References
- Alle A, Papageorgiou L, Pinto J (2004) A mathematical programming approach for cyclic production and cleaning scheduling of multistage continuous plants. Comput Chem Eng 28(1–2):3–15CrossRefGoogle Scholar
- Bertsimas D, Weismantel R (2005) Optimization over integers. Dynamic Ideas, BelmontGoogle Scholar
- Brucker P (2004) Scheduling algorithms. SpringerGoogle Scholar
- Chen H, Chu C, Proth J-M (1998) Cyclic scheduling of a hoist with time window constraints. IEEE Trans Robot Autom 14(1):144–152CrossRefGoogle Scholar
- Crama Y, Kats V, van de Klundert J, Levner E (2000) Cyclic scheduling in robotic flowshops. Ann Oper Res 96:97–124MATHCrossRefMathSciNetGoogle Scholar
- Hall N, Lee T-E, Posner M (2002) The complexity of cyclic shop scheduling problems. J Sched 5(4):307–327MATHCrossRefMathSciNetGoogle Scholar
- ILOG (2006) ILOG CPLEX. http://www.ilog.com/products/cplex/
- Karimi I, Tan Z, Bhushan S (2004) An improved formulation for scheduling an automated wet-etch station. Comput Chem Eng 29(1):217–224CrossRefGoogle Scholar
- Lee T-E (2000) Stable earliest starting schedules for cyclic job shops: a linear system approach. Int J Flex Manuf Syst 12(1):59–80CrossRefGoogle Scholar
- Lee T-E, Posner M (1997) Performance measures and schedules in periodic job shops. Oper Res 45(1):72–91MATHCrossRefGoogle Scholar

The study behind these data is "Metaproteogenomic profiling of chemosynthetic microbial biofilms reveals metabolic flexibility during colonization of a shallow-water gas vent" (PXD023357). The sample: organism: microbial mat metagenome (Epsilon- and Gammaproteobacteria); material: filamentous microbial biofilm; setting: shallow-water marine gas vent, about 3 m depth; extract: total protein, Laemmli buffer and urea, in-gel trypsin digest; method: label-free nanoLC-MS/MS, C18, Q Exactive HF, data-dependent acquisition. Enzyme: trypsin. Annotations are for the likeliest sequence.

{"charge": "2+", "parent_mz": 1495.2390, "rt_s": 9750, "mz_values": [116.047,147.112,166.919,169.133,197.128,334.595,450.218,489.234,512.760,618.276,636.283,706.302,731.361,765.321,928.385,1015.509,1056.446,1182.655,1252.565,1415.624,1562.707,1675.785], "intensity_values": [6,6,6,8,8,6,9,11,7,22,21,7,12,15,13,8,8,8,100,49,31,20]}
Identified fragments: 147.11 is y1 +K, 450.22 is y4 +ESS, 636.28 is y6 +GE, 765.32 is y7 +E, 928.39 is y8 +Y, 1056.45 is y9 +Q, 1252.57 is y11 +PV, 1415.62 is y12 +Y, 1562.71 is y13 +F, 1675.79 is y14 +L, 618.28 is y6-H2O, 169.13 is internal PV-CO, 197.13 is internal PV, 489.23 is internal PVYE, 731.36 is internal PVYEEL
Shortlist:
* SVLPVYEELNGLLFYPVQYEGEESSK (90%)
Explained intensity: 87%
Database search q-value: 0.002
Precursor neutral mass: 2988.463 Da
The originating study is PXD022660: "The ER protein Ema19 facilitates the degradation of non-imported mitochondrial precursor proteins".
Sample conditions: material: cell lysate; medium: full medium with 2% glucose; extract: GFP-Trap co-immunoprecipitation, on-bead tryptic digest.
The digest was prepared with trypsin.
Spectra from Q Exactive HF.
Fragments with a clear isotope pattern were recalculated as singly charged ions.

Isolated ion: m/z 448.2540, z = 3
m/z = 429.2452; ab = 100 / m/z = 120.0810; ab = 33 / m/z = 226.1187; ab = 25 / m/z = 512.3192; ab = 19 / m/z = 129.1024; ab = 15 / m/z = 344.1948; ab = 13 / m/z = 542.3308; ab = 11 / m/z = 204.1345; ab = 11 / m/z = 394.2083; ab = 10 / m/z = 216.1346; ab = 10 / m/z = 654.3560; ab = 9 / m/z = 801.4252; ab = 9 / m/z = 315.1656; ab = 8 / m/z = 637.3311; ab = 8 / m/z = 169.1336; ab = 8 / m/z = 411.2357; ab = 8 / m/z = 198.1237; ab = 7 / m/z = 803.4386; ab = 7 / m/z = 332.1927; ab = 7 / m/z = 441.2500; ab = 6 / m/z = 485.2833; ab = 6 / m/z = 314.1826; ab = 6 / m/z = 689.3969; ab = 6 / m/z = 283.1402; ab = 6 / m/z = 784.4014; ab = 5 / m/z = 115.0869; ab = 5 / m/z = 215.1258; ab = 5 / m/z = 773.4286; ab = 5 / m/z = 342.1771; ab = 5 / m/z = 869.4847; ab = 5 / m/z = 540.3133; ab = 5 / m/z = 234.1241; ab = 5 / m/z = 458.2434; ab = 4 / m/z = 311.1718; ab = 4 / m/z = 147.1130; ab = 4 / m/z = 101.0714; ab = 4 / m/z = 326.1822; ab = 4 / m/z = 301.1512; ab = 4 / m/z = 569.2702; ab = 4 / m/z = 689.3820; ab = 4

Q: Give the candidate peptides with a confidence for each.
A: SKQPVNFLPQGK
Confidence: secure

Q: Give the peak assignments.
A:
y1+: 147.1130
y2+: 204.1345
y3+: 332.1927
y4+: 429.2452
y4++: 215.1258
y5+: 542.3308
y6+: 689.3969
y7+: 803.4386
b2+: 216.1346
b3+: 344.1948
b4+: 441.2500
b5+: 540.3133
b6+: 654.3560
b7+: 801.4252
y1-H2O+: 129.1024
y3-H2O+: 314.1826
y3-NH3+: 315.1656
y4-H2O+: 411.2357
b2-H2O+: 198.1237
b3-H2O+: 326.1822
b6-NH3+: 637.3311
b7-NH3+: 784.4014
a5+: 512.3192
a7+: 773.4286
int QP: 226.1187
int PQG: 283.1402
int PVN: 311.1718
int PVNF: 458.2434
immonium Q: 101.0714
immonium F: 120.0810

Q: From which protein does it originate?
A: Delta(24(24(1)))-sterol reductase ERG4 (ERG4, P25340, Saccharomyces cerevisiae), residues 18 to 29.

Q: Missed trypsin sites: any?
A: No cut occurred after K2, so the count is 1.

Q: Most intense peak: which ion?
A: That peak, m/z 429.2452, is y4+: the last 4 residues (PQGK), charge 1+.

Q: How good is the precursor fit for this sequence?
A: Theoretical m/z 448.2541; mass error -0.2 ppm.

- Levner E, Kats V (1998) A parametric critical path problem and an application for cyclic scheduling. Discrete Appl Math 87(1–3):149–158MATHCrossRefMathSciNetGoogle Scholar
- Levner E, Kats V, Levit V (1997) An improved algorithm for cyclic flowshop scheduling in a robotic cell. Eur J Oper Res 97(3):500–508MATHCrossRefGoogle Scholar
- Mayer E (2007) Globally optimal schedules for cyclic systems with non-blocking specification and time window constraints. PhD Thesis, Fachgebiet Regelungssysteme, Technische Universität Berlin, Germany.Google Scholar
- Mayer E, Raisch J (2003) Throughput-optimal scheduling for cyclically repeated processes. MMAR2003—9th IEEE international conference on methods and models in automation and robotics. Miedzyzdroje, Poland, pp 871–876Google Scholar